• [April 29, 2004] "Open-Source Backers Ready Longhorn Defense." By Mary Jo Foley. In Microsoft Watch [eWEEK] (April 21, 2004). "The open-source development community is looking to head off Microsoft Longhorn before it escapes the Redmond corral. Some key members of the community recently met to discuss ways the open-source movement can prepare for Longhorn, the next major version of Windows that is expected to debut on the desktop in 2006. According to the minutes posted to the Web from an April 21, 2004 meeting involving members of the Gnome Foundation and the Mozilla Foundation teams, Longhorn's Avalon and XAML technologies appear to be the most potentially worrisome for the open-source community. Avalon is the code name for the presentation subsystem that Microsoft is building to be part of Longhorn. XAML is the Extensible Application Markup Language that is tightly integrated with Avalon and will be the primary vehicle for writing Avalon application. Gnome co-founder Nat Friedman suggested that open-source vendors look into the possibilities of cloning XAML, as well as possibly building an Avalon competitor consisting of open-source components. Candidates for this collection include the GIMP-based GTK+, a library for creating graphical user interfaces for the X Window System, and the XML User Interface Language (XUL) developed by Mozilla..." See also: (1) "XML Markup Languages for User Interface Definition"; (2) "Microsoft Extensible Application Markup Language (XAML)."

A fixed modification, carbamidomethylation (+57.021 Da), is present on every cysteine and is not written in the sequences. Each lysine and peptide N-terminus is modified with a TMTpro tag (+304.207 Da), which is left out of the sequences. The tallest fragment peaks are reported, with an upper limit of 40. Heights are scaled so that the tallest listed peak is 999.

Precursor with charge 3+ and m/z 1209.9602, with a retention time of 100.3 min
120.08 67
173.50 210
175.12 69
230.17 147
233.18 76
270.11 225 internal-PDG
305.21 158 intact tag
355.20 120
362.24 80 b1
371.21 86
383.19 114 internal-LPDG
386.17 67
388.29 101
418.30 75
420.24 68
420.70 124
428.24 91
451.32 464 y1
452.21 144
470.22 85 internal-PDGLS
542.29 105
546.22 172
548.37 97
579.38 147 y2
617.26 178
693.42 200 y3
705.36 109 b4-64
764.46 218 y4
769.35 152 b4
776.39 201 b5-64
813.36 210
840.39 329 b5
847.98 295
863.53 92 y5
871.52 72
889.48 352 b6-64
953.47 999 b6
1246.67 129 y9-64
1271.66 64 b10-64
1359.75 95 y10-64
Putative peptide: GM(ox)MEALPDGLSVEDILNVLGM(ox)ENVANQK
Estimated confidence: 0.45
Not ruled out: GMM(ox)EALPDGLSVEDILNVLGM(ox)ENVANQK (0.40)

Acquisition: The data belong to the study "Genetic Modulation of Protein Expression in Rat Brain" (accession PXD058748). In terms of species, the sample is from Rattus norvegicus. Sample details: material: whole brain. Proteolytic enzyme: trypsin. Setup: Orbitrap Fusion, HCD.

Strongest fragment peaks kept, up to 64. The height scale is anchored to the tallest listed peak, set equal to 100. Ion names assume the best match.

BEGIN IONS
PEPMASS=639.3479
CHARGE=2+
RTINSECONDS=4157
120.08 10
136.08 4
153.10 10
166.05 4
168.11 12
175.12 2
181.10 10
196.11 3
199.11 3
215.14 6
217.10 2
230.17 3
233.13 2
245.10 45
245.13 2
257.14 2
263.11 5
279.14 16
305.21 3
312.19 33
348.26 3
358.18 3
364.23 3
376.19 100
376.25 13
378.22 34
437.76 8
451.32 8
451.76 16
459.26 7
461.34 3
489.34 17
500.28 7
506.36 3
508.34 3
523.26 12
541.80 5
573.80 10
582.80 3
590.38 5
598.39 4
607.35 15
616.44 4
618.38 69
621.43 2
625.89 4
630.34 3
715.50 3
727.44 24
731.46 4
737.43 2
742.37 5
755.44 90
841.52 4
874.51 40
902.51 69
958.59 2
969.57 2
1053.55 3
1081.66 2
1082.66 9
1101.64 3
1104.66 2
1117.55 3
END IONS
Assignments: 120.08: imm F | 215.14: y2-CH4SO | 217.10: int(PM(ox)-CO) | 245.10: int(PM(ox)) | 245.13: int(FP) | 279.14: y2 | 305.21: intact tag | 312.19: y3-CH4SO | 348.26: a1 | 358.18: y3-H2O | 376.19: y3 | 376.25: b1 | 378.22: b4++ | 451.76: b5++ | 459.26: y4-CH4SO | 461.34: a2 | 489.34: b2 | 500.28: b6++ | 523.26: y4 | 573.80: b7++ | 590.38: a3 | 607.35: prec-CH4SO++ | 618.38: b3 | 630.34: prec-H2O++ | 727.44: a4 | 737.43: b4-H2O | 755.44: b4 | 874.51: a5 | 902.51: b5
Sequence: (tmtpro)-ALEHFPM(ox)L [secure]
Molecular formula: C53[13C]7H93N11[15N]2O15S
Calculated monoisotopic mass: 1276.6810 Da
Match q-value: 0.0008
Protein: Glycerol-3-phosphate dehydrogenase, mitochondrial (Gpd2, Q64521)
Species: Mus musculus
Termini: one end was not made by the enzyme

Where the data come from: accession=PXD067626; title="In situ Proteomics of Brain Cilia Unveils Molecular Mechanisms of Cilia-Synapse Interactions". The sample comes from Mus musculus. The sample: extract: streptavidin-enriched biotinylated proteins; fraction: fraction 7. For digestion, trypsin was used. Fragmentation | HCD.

• [April 29, 2004] "Longhorn's Real Job: Trying to Gore Linux." By Steven J. Vaughan-Nichols. In eWEEK (April 29, 2004). ['Microsoft's No. 1 job for Longhorn is to make money, but killing off the Linux desktop isn't far behind, Linux and Open-Source Center Editor Steven Vaughan-Nichols writes.'] "Now, after having their hands gently slapped by the Department of Justice, the boys from Redmond have another plan: Make it so that users of their next desktop system won't be able to use non-Microsoft-blessed servers or programs at all. I'm not the only one who sees this coming. The GNOME Foundation and Mozilla Foundation teams also see it coming, and they're trying to come up with a plan of defense. They're convinced that Avalon, Longhorn's presentation subsystem, and XAML, Avalon's Extensible Application Markup Language, will lock in users to Microsoft's proprietary programs or only to programs written with Microsoft-proprietary tools. Me, I think that's a big deal, but I think WinFS, Longhorn's file system, is at least as big a problem. You see, Microsoft is busy patenting everything it can lay its hands on with all three. In fact, Microsoft is now building up its patent arsenal, applying for a rather amazing 10 patents a day. The idea isn't to ensure that Microsoft makes a fair profit from its patents; it's to make sure that no one else can write fully compatible software. The irony of this is twofold: It's exactly the opposite of what the patent system was supposed to do, and XML was meant to open internetwork and interapplication communications, not provide a way to lock them up. The open-source leaders are considering ways around these problems, such as promoting the use of open standards-based technologies like GNOME's open-source GUI toolkit, GTK+ and Mozilla's User Interface Language, XUL. Or, taking a leaf from the Samba crew, just try to reverse-engineer and clone Avalon and XAML. Either approach could work, but work needs to start sooner rather than later, no matter which direction developers end up going in... Miguel de Icaza, one of the most respected open-source programmers and father of the Mono project, which attempts to bring .NET to Linux, says it best. He writes in his blog, 'What makes Longhorn dangerous for the viability of Linux on the desktop is that the combination of Microsoft deployment power, XAML, Avalon and .NET is killer'..." See: "Microsoft Extensible Application Markup Language (XAML)."